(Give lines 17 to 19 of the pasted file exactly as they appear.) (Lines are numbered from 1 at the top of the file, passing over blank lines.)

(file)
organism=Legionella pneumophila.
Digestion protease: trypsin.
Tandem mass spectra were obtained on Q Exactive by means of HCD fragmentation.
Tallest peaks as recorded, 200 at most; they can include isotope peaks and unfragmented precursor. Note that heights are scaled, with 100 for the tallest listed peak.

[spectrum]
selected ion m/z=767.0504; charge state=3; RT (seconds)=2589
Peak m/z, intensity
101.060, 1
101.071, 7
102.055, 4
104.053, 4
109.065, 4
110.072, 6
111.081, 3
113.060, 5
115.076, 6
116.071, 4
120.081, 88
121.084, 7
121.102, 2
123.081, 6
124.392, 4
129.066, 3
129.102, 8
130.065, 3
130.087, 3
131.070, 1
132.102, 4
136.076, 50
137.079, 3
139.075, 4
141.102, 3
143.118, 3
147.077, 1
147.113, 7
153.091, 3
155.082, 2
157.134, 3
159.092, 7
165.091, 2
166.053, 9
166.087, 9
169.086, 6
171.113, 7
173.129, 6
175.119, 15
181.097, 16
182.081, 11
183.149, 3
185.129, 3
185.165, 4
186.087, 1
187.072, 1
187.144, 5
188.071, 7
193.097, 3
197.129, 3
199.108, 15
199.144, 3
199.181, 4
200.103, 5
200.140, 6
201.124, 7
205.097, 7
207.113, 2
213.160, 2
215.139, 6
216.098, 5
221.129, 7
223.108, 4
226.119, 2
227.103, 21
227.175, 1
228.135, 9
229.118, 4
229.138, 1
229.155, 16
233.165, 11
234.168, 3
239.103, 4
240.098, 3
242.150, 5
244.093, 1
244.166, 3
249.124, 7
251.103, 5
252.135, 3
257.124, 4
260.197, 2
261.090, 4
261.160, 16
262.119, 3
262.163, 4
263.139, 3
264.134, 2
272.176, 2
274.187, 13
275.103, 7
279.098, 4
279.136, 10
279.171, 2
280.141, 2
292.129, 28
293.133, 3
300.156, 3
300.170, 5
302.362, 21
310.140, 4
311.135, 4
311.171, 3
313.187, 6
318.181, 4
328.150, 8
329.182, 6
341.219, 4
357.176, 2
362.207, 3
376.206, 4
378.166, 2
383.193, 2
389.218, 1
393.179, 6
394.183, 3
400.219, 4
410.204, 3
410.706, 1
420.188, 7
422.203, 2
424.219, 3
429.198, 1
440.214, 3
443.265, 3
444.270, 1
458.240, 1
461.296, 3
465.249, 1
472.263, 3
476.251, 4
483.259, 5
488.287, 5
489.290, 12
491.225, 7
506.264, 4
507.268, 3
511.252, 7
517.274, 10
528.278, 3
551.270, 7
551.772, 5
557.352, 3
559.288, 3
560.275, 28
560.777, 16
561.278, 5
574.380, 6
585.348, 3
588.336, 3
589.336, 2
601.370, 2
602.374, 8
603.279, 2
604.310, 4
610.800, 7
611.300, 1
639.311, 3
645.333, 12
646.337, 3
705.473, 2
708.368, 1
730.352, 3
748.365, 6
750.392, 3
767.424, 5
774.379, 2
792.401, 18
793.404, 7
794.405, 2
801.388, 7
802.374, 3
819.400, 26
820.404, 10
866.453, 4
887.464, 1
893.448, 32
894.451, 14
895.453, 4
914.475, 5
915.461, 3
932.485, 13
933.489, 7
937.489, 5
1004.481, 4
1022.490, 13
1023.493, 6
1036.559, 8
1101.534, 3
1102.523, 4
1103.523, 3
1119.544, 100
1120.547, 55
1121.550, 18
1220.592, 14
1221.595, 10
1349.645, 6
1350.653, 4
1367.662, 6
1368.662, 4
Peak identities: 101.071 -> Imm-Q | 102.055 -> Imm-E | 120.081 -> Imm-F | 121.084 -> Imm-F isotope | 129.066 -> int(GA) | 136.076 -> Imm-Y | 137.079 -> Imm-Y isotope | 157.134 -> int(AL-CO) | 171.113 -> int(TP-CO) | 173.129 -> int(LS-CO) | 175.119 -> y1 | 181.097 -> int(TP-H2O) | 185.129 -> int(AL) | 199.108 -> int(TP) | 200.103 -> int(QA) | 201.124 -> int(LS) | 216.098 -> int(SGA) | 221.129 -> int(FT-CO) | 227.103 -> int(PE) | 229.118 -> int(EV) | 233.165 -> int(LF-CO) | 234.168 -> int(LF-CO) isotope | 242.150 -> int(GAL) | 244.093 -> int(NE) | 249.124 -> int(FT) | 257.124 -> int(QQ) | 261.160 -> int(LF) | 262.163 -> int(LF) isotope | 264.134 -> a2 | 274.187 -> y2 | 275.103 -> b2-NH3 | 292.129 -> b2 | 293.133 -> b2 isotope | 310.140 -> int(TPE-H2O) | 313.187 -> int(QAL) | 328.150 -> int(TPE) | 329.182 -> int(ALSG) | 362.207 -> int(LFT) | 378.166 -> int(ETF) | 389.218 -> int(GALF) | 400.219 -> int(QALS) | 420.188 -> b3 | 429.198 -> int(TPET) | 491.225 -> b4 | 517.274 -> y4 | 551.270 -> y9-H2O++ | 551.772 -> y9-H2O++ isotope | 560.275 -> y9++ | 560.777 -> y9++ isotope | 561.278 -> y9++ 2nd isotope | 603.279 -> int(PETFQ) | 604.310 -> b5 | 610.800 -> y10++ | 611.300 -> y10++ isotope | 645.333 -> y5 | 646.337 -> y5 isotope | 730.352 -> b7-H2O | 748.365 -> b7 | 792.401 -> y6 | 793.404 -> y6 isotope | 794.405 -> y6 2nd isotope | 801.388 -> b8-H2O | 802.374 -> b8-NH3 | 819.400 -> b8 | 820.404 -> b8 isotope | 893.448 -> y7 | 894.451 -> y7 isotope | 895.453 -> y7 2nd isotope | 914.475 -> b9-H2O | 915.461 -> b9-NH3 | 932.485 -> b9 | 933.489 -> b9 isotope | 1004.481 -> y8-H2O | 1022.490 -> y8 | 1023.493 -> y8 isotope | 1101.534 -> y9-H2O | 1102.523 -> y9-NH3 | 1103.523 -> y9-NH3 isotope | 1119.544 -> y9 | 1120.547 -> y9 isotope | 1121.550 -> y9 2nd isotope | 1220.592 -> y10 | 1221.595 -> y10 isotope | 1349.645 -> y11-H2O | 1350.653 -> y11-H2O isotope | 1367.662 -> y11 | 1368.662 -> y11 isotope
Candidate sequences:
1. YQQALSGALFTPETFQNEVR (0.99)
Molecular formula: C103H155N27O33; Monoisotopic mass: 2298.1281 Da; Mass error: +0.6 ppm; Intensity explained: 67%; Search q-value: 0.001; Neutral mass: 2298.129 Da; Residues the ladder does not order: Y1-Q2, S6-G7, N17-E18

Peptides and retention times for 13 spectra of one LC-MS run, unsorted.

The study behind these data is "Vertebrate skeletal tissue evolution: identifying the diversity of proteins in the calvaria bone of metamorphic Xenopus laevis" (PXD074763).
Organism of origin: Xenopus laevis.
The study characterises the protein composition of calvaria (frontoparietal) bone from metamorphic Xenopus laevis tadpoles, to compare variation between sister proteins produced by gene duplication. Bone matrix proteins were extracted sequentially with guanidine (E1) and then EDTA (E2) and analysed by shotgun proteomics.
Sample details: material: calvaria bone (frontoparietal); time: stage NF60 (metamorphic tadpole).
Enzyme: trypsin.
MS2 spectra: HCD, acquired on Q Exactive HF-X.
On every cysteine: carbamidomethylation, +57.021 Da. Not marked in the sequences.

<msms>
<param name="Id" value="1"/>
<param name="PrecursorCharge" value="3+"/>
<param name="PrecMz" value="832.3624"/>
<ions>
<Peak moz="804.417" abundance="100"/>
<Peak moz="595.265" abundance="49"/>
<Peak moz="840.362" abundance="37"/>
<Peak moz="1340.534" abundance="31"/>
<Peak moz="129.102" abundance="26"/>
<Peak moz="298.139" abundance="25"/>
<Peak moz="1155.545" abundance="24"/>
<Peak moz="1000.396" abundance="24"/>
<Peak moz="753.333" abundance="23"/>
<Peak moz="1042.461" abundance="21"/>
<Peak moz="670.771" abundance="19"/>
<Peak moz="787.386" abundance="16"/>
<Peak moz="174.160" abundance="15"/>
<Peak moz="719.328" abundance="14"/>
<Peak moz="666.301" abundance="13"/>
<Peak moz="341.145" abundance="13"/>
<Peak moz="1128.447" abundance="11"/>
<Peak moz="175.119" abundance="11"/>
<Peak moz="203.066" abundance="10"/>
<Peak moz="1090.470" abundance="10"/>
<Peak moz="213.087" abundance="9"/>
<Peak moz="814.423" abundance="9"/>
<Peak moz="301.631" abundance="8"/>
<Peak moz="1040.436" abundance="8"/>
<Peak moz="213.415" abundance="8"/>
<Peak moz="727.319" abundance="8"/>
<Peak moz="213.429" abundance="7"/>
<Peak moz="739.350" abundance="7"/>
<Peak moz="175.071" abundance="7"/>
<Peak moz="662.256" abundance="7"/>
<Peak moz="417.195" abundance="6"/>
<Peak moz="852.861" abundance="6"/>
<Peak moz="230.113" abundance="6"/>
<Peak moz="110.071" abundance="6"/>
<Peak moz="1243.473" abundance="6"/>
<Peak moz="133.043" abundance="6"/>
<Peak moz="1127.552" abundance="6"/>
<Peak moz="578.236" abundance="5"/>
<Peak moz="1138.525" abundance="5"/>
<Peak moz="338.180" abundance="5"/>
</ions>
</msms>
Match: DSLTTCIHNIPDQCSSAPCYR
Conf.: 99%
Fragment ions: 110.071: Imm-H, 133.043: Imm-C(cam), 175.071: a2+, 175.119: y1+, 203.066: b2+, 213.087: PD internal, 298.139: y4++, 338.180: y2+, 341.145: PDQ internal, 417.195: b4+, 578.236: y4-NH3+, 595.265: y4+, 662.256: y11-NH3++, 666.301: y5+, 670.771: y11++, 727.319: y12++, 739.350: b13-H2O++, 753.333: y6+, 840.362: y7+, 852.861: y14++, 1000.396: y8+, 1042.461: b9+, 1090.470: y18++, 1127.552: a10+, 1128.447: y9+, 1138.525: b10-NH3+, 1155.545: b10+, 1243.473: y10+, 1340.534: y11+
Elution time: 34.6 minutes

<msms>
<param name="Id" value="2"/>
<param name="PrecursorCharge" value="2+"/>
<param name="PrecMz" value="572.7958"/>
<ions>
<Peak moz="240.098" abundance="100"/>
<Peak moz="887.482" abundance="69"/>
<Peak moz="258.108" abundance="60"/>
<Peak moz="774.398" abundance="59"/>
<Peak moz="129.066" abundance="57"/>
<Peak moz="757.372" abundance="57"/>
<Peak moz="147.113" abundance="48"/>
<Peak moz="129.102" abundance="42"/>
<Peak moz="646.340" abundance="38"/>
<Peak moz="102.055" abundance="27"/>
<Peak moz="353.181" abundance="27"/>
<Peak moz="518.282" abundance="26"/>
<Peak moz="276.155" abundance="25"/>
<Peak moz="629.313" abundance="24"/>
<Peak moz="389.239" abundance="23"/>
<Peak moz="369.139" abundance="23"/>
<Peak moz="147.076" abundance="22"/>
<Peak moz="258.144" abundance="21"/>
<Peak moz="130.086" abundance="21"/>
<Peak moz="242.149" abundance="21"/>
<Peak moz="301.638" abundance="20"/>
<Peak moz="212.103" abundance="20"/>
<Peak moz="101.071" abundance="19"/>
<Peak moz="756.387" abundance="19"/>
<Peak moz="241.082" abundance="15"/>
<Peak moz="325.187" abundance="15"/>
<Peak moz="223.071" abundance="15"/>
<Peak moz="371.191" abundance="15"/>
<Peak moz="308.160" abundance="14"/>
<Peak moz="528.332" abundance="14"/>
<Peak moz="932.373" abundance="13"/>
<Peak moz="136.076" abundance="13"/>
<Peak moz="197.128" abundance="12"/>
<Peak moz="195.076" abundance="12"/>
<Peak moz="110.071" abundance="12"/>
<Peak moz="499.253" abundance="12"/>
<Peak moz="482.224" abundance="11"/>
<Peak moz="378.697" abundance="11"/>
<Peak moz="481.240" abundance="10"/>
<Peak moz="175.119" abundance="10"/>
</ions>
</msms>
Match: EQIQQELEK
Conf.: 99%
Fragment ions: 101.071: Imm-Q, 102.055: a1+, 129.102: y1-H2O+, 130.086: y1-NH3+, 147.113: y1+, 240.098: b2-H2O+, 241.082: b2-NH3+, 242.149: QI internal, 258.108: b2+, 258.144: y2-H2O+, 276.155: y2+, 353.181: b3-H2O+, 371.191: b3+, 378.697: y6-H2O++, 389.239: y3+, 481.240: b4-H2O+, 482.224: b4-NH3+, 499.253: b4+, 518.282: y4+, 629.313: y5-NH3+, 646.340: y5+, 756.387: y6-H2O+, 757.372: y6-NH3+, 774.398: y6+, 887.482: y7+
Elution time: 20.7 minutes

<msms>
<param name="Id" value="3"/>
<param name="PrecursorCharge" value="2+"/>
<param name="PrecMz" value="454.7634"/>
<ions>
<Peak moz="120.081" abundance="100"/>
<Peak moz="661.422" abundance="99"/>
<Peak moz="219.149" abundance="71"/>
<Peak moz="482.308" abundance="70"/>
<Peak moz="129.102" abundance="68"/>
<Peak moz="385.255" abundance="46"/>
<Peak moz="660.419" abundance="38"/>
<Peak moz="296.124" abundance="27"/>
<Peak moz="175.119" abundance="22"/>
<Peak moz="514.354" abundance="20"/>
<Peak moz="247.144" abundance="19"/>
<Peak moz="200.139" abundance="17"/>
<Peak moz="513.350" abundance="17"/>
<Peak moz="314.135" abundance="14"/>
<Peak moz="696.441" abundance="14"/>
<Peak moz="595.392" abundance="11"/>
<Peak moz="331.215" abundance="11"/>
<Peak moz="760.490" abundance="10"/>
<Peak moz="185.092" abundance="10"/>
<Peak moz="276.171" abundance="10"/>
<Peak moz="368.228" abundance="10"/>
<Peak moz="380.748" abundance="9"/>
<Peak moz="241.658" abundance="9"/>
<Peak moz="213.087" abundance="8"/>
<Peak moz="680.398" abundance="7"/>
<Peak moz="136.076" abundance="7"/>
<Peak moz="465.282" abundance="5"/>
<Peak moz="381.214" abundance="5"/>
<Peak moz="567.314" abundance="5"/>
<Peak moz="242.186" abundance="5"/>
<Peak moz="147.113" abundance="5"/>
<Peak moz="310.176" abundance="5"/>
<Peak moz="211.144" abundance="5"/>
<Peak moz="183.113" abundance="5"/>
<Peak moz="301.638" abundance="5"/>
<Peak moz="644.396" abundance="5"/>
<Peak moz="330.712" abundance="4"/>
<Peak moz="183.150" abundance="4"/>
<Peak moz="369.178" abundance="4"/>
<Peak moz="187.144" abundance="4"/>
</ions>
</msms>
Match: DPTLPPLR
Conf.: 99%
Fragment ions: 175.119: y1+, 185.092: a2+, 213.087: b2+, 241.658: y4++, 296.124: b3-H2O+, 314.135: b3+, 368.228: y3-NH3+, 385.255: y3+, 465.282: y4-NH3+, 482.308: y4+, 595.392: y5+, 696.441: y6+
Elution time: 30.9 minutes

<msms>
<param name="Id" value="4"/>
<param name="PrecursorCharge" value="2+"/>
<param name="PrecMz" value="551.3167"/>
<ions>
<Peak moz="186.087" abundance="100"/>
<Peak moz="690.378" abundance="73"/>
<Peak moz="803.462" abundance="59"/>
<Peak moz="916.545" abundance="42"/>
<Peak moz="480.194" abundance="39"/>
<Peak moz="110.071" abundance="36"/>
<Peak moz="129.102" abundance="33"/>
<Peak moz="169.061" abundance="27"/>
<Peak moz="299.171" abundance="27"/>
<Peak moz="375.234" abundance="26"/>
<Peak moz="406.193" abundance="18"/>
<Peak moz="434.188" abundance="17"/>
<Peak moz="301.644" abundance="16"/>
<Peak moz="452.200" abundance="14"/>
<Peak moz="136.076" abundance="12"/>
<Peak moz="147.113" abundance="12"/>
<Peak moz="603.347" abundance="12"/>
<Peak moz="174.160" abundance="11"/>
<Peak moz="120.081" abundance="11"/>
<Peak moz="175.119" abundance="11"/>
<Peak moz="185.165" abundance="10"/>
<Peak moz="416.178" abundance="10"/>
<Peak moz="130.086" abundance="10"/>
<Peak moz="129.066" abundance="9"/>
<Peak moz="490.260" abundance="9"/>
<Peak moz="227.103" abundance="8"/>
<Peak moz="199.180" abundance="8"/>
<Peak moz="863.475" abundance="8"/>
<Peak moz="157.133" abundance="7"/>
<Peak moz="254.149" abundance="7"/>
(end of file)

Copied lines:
116.071, 4
120.081, 88
121.084, 7